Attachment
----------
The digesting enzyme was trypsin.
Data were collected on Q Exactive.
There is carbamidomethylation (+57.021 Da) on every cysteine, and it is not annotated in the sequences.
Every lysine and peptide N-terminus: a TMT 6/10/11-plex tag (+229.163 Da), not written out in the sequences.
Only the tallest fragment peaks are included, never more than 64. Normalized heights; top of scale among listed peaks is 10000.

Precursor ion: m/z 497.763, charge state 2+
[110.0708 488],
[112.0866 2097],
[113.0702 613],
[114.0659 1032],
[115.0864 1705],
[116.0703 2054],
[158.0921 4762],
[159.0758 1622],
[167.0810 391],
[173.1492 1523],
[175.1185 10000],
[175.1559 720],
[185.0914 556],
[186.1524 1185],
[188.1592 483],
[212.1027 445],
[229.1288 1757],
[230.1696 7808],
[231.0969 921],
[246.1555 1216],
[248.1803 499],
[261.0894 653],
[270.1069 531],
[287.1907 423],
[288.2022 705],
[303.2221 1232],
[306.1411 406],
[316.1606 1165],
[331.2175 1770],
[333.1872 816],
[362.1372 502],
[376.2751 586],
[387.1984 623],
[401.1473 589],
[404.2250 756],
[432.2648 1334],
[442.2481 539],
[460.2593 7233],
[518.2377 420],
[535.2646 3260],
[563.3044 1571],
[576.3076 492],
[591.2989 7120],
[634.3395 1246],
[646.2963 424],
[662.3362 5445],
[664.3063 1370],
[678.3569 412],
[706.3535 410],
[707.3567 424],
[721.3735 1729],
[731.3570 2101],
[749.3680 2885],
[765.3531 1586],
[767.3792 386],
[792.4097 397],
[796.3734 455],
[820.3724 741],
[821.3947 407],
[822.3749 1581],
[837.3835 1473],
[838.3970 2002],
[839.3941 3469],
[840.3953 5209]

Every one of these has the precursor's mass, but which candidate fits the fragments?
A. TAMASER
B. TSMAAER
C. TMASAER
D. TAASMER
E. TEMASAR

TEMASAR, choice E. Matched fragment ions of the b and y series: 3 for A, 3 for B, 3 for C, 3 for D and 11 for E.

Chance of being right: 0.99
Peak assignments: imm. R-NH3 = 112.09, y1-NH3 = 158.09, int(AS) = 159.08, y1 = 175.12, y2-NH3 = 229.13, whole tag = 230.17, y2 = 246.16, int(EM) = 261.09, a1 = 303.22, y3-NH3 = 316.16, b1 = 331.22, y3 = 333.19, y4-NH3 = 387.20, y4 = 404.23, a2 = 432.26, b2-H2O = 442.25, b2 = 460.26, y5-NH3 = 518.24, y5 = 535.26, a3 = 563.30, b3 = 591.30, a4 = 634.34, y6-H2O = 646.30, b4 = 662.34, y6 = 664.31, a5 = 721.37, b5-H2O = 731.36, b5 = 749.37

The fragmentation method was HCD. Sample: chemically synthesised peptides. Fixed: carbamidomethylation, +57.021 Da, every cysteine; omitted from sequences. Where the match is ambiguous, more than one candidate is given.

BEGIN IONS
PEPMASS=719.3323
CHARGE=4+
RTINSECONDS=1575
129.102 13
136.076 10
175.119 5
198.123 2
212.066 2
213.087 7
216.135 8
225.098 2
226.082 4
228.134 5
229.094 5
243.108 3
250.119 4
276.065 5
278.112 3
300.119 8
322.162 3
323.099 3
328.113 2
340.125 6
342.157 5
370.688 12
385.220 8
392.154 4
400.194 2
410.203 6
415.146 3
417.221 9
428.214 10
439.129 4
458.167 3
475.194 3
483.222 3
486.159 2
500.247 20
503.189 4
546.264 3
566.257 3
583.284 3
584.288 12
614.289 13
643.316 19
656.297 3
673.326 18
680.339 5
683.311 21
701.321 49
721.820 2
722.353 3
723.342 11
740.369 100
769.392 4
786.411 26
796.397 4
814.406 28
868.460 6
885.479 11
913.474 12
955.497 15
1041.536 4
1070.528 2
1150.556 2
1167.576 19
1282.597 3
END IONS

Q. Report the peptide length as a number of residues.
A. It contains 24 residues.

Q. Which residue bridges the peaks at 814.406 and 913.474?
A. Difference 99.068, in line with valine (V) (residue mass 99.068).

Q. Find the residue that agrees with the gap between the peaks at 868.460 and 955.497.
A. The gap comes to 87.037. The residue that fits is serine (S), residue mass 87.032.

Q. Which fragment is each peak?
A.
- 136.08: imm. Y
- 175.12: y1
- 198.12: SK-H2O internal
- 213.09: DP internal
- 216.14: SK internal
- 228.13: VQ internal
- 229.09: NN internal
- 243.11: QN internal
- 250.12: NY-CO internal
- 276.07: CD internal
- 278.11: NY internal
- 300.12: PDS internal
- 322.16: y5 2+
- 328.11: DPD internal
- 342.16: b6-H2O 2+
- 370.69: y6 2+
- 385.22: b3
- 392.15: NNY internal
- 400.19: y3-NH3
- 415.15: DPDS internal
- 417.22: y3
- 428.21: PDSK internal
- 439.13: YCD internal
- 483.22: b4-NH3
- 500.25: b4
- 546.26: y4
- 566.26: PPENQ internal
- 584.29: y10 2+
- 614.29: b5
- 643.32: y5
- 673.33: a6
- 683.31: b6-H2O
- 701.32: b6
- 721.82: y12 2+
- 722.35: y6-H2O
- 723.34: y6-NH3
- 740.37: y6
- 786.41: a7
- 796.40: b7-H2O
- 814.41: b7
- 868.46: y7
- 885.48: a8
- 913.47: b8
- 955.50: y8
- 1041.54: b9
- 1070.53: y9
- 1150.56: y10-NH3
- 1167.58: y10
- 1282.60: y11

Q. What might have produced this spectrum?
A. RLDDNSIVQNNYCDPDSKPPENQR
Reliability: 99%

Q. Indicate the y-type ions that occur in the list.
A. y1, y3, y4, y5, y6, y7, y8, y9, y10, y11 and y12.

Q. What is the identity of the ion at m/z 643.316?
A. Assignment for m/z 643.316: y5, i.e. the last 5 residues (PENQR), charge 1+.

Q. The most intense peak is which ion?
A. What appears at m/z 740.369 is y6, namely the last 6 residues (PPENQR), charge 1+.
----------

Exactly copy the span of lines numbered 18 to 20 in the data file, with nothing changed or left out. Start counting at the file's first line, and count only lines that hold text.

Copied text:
[175.1559 720],
[185.0914 556],
[186.1524 1185],